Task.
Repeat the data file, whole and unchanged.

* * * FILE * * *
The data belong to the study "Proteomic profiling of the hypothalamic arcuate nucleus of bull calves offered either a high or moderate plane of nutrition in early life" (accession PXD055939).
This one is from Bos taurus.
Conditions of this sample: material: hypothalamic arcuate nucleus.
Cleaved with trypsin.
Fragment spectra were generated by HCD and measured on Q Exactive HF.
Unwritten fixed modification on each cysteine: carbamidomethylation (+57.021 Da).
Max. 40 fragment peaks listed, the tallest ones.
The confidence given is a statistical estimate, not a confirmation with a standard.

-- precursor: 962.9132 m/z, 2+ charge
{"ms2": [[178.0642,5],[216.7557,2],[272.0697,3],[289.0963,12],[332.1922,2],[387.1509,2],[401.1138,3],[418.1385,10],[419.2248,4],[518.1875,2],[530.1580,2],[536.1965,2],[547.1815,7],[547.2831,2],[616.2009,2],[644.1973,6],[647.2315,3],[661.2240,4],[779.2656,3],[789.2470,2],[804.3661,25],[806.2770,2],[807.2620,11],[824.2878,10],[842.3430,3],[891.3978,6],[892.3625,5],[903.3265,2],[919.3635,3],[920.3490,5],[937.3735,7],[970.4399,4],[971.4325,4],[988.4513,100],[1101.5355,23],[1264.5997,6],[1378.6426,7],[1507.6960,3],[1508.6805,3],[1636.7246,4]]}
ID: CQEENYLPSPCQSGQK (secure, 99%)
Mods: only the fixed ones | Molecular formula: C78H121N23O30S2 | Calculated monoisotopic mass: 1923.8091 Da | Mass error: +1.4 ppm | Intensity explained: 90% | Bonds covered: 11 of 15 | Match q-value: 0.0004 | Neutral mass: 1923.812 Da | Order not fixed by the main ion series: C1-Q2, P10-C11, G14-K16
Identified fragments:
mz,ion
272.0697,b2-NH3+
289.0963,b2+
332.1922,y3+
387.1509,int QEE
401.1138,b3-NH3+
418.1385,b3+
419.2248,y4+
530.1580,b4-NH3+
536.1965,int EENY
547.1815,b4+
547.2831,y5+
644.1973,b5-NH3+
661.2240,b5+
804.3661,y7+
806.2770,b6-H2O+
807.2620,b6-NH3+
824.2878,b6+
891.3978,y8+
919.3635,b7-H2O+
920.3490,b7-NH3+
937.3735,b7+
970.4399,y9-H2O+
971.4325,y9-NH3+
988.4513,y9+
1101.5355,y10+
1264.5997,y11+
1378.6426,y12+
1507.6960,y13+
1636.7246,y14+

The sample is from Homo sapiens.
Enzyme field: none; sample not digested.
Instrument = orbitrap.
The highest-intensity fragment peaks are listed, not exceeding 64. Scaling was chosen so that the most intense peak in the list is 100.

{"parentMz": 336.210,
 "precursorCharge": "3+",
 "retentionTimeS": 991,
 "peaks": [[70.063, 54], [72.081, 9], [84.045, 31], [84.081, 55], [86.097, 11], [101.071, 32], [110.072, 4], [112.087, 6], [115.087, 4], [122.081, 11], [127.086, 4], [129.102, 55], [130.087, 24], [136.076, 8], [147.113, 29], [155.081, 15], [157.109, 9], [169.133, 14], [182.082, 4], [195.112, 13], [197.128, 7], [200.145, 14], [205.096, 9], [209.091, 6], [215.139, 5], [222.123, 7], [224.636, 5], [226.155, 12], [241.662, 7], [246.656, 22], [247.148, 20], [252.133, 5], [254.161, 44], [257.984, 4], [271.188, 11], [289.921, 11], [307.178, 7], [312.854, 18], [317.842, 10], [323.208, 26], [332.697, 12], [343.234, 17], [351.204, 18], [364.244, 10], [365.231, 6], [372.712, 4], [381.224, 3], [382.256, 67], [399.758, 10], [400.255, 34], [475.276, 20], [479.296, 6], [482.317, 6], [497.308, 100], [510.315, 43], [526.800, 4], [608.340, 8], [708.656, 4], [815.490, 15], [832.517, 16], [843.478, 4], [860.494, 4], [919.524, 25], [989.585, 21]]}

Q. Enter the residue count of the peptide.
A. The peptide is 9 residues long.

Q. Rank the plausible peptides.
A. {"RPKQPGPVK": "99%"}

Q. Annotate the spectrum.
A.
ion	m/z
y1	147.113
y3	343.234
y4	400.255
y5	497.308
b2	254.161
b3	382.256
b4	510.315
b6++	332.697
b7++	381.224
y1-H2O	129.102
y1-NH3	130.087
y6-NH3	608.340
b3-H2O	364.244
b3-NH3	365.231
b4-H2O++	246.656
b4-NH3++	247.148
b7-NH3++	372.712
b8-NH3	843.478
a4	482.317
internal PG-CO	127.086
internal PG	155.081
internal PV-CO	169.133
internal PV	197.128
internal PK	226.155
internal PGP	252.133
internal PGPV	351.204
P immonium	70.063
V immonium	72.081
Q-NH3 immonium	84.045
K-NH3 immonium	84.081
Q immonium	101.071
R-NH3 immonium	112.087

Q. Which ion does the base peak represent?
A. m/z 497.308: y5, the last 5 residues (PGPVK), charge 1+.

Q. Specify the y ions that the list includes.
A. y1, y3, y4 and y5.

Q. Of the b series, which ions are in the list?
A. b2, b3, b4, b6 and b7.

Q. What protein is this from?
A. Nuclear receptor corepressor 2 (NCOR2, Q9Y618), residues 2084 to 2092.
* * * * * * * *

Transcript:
The data belong to the study "Proteomic profiling of the hypothalamic arcuate nucleus of bull calves offered either a high or moderate plane of nutrition in early life" (accession PXD055939).
This one is from Bos taurus.
Conditions of this sample: material: hypothalamic arcuate nucleus.
Cleaved with trypsin.
Fragment spectra were generated by HCD and measured on Q Exactive HF.
Unwritten fixed modification on each cysteine: carbamidomethylation (+57.021 Da).
Max. 40 fragment peaks listed, the tallest ones.
The confidence given is a statistical estimate, not a confirmation with a standard.

-- precursor: 962.9132 m/z, 2+ charge
{"ms2": [[178.0642,5],[216.7557,2],[272.0697,3],[289.0963,12],[332.1922,2],[387.1509,2],[401.1138,3],[418.1385,10],[419.2248,4],[518.1875,2],[530.1580,2],[536.1965,2],[547.1815,7],[547.2831,2],[616.2009,2],[644.1973,6],[647.2315,3],[661.2240,4],[779.2656,3],[789.2470,2],[804.3661,25],[806.2770,2],[807.2620,11],[824.2878,10],[842.3430,3],[891.3978,6],[892.3625,5],[903.3265,2],[919.3635,3],[920.3490,5],[937.3735,7],[970.4399,4],[971.4325,4],[988.4513,100],[1101.5355,23],[1264.5997,6],[1378.6426,7],[1507.6960,3],[1508.6805,3],[1636.7246,4]]}
ID: CQEENYLPSPCQSGQK (secure, 99%)
Mods: only the fixed ones | Molecular formula: C78H121N23O30S2 | Calculated monoisotopic mass: 1923.8091 Da | Mass error: +1.4 ppm | Intensity explained: 90% | Bonds covered: 11 of 15 | Match q-value: 0.0004 | Neutral mass: 1923.812 Da | Order not fixed by the main ion series: C1-Q2, P10-C11, G14-K16
Identified fragments:
mz,ion
272.0697,b2-NH3+
289.0963,b2+
332.1922,y3+
387.1509,int QEE
401.1138,b3-NH3+
418.1385,b3+
419.2248,y4+
530.1580,b4-NH3+
536.1965,int EENY
547.1815,b4+
547.2831,y5+
644.1973,b5-NH3+
661.2240,b5+
804.3661,y7+
806.2770,b6-H2O+
807.2620,b6-NH3+
824.2878,b6+
891.3978,y8+
919.3635,b7-H2O+
920.3490,b7-NH3+
937.3735,b7+
970.4399,y9-H2O+
971.4325,y9-NH3+
988.4513,y9+
1101.5355,y10+
1264.5997,y11+
1378.6426,y12+
1507.6960,y13+
1636.7246,y14+

The sample is from Homo sapiens.
Enzyme field: none; sample not digested.
Instrument = orbitrap.
The highest-intensity fragment peaks are listed, not exceeding 64. Scaling was chosen so that the most intense peak in the list is 100.

{"parentMz": 336.210,
 "precursorCharge": "3+",
 "retentionTimeS": 991,
 "peaks": [[70.063, 54], [72.081, 9], [84.045, 31], [84.081, 55], [86.097, 11], [101.071, 32], [110.072, 4], [112.087, 6], [115.087, 4], [122.081, 11], [127.086, 4], [129.102, 55], [130.087, 24], [136.076, 8], [147.113, 29], [155.081, 15], [157.109, 9], [169.133, 14], [182.082, 4], [195.112, 13], [197.128, 7], [200.145, 14], [205.096, 9], [209.091, 6], [215.139, 5], [222.123, 7], [224.636, 5], [226.155, 12], [241.662, 7], [246.656, 22], [247.148, 20], [252.133, 5], [254.161, 44], [257.984, 4], [271.188, 11], [289.921, 11], [307.178, 7], [312.854, 18], [317.842, 10], [323.208, 26], [332.697, 12], [343.234, 17], [351.204, 18], [364.244, 10], [365.231, 6], [372.712, 4], [381.224, 3], [382.256, 67], [399.758, 10], [400.255, 34], [475.276, 20], [479.296, 6], [482.317, 6], [497.308, 100], [510.315, 43], [526.800, 4], [608.340, 8], [708.656, 4], [815.490, 15], [832.517, 16], [843.478, 4], [860.494, 4], [919.524, 25], [989.585, 21]]}

Q. Enter the residue count of the peptide.
A. The peptide is 9 residues long.

Q. Rank the plausible peptides.
A. {"RPKQPGPVK": "99%"}

Q. Annotate the spectrum.
A.
ion	m/z
y1	147.113
y3	343.234
y4	400.255
y5	497.308
b2	254.161
b3	382.256
b4	510.315
b6++	332.697
b7++	381.224
y1-H2O	129.102
y1-NH3	130.087
y6-NH3	608.340
b3-H2O	364.244
b3-NH3	365.231
b4-H2O++	246.656
b4-NH3++	247.148
b7-NH3++	372.712
b8-NH3	843.478
a4	482.317
internal PG-CO	127.086
internal PG	155.081
internal PV-CO	169.133
internal PV	197.128
internal PK	226.155
internal PGP	252.133
internal PGPV	351.204
P immonium	70.063
V immonium	72.081
Q-NH3 immonium	84.045
K-NH3 immonium	84.081
Q immonium	101.071
R-NH3 immonium	112.087

Q. Which ion does the base peak represent?
A. m/z 497.308: y5, the last 5 residues (PGPVK), charge 1+.

Q. Specify the y ions that the list includes.
A. y1, y3, y4 and y5.

Q. Of the b series, which ions are in the list?
A. b2, b3, b4, b6 and b7.

Q. What protein is this from?
A. Nuclear receptor corepressor 2 (NCOR2, Q9Y618), residues 2084 to 2092.